Tees campaign's role in Stephen Lawrence killing re-trial
One of the men to stand trial charged with the murder of Stephen Lawrence will appear in court due, in part, to a woman from Teesside.
Gary Dobson has already been tried and acquitted of Stephen Lawrence's murder.
But he will be back in court after the "double jeopardy law", which prevented a person bring tried twice for the same crime, was scrapped following years of campaigning by Ann Ming.
Mrs Ming's daughter Julie Hogg was killed by a man who had already been acquitted of her murder when two juries failed to reach a verdict.
Ms Hogg was murdered in 1989 before, two years' later, Billy Dunlop, 43, was cleared of killing her.
Later however, while serving time for assault, Dunlop confessed to a prison officer that he had actually killed Julie.
The law at the time prevented a second trial following an acquittal and Dunlop was instead convicted of lying in court and sentenced to six years for perjury.
Julie's mother Ann, remembers feeling helpless. "We just felt in a terrible state of limbo, because we'd got no justice and no conviction," she said.
A long campaign
Ann refused to accept an 800-year-old law should mean her daughter's killer could not be retried for her murder and began a campaign to change the law.
"In this day and age, if somebody can confess in a court of law that they've been responsible for a killing and only be charged and sentenced for perjury, because of an 800 year old law? That didn't make sense."
Ex-Supt Mark Braithwaite, now retired from Cleveland Police, was involved in the case throughout and says he is not surprised a woman as determined as Mrs Ming was eventually successful in changing the law.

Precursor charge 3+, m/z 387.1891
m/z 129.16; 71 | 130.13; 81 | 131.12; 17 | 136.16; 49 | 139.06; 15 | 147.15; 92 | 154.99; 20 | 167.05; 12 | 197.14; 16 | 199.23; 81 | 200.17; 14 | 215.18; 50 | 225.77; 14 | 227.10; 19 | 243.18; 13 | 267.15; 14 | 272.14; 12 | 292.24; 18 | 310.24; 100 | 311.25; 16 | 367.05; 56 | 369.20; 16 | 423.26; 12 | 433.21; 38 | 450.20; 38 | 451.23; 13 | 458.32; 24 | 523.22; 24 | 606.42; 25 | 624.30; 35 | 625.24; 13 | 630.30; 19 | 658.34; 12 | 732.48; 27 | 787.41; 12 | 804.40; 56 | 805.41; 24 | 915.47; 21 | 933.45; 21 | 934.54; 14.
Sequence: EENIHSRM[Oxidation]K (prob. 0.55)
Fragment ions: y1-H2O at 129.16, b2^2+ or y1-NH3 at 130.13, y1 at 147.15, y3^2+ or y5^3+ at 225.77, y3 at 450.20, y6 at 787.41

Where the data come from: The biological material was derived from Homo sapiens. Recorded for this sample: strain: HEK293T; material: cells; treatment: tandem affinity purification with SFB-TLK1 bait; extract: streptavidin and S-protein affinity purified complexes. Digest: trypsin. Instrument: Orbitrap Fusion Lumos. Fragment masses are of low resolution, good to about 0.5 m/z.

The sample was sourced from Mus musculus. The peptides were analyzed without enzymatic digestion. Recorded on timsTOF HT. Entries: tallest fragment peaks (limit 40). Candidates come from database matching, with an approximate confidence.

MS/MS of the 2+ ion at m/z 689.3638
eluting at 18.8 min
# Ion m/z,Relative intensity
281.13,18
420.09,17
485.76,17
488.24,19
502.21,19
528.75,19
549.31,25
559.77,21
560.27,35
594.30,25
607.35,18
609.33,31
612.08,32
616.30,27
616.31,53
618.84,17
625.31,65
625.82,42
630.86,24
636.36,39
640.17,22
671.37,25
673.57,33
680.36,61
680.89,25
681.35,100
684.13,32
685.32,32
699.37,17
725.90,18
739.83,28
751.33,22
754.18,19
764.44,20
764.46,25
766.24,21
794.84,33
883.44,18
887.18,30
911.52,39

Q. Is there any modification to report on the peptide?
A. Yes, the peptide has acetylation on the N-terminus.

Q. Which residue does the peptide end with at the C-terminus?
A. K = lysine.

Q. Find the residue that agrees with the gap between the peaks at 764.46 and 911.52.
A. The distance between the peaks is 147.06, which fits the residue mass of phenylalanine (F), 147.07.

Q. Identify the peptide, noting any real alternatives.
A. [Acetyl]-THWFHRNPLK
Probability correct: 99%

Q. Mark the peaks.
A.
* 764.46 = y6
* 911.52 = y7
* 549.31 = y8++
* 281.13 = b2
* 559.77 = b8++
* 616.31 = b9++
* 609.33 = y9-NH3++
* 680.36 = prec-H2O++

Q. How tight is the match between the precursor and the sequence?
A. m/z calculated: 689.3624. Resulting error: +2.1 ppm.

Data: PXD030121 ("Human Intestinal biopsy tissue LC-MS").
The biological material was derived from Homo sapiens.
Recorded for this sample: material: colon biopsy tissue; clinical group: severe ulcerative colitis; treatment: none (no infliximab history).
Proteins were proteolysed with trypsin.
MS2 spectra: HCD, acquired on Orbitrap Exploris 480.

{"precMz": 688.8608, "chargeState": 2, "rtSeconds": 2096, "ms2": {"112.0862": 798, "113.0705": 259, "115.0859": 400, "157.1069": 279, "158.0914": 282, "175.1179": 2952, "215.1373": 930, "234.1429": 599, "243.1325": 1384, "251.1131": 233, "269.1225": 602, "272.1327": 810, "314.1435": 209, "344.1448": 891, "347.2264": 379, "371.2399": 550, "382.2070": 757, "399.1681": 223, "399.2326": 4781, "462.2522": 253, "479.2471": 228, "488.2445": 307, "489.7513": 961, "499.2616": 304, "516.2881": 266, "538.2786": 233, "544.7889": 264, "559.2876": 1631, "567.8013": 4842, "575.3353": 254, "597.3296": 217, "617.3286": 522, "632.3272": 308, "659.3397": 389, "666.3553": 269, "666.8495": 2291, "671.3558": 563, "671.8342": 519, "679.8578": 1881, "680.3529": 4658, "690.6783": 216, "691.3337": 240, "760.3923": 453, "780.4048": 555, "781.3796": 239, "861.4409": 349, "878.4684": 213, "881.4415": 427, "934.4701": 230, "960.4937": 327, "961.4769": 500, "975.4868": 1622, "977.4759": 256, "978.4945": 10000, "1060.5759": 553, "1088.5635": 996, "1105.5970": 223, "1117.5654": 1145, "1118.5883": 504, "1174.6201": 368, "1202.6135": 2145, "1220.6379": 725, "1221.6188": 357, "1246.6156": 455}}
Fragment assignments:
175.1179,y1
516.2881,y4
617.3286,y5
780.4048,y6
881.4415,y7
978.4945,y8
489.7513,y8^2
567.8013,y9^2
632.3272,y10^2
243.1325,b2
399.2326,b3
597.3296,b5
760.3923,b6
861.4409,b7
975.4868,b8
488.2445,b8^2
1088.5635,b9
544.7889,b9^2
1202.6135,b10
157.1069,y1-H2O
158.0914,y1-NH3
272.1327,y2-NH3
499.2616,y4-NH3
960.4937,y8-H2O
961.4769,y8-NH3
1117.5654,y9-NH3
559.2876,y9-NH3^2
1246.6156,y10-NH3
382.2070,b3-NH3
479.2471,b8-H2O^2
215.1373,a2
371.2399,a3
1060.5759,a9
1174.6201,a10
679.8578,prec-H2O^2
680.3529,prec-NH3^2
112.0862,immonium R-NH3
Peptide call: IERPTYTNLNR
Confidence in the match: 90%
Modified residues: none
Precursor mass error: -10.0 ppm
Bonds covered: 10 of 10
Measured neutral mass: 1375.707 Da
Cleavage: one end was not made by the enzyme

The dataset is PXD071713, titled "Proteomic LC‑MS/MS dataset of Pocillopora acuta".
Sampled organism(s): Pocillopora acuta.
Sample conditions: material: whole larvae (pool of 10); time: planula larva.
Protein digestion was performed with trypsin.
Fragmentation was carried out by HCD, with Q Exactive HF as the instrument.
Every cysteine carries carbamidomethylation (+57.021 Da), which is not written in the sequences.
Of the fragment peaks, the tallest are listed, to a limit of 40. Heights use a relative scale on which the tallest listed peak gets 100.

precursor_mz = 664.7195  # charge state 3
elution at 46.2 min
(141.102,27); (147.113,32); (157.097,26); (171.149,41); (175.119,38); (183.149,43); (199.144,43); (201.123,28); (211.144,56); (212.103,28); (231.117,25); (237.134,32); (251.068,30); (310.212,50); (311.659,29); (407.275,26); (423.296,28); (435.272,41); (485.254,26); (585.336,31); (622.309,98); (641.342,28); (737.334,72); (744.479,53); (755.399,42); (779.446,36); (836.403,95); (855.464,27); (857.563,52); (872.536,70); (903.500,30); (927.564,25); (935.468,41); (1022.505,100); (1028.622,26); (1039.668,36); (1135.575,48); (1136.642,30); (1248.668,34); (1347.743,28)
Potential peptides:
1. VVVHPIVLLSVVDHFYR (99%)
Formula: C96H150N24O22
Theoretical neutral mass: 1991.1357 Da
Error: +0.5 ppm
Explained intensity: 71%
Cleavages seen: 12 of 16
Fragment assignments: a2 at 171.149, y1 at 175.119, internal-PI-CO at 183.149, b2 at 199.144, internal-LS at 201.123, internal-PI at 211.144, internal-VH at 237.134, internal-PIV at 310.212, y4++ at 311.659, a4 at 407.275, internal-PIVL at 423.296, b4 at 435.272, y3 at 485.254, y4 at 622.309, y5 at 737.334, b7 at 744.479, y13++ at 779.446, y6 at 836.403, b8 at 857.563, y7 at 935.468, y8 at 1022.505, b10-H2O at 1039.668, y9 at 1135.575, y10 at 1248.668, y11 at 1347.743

"She campaigned to home secretaries, ministers, the Law Commission, you name it," he said. "Anybody she thought could influence the direction of the campaign, she championed the cause."
In April 2005, following more than a decade of political pressure by Mrs Ming, her husband Charlie and with the support of local MP Frank Cook, the law was changed.
Today, a person can be tried a second time for the same offence, if there is "new and compelling evidence".
In the case of the re-trial there is still the same presumption a defendant is innocent unless proved guilty.
And, in October 2006 at the Old Bailey, Dunlop became the first person in eight centuries to be convicted in a UK court of a crime of which he had previously been acquitted.
He was told he must serve a minimum of 17 years in prison after pleading guilty to Julie's murder.
After the conviction
One of the arguments against the repeal of the "double jeopardy law" was the chance police would initially take cases to trial without sufficient evidence, knowing they would get a second chance later.
Some were also concerned this would lead to detectives harassing a prime suspect with trial after trial.
But Mr Braithwaite says the way the change to the law was structured, second trials are, in reality, few and far between.
"There was lots of consideration through Parliament, in the House of Lords, by the Law Commission, before the determination was made, first of all to change the legislation and secondly, once that determination had been made, to apply that retrospectively to historic cases," he said.
But Ann says, for the families of those victims who do get a second trial, whatever the verdict, it can bring much needed relief from doubt.
"Over the years I have met families all around the country ... and we all felt the same, like you're in a state of limbo and it's all about closure," she said.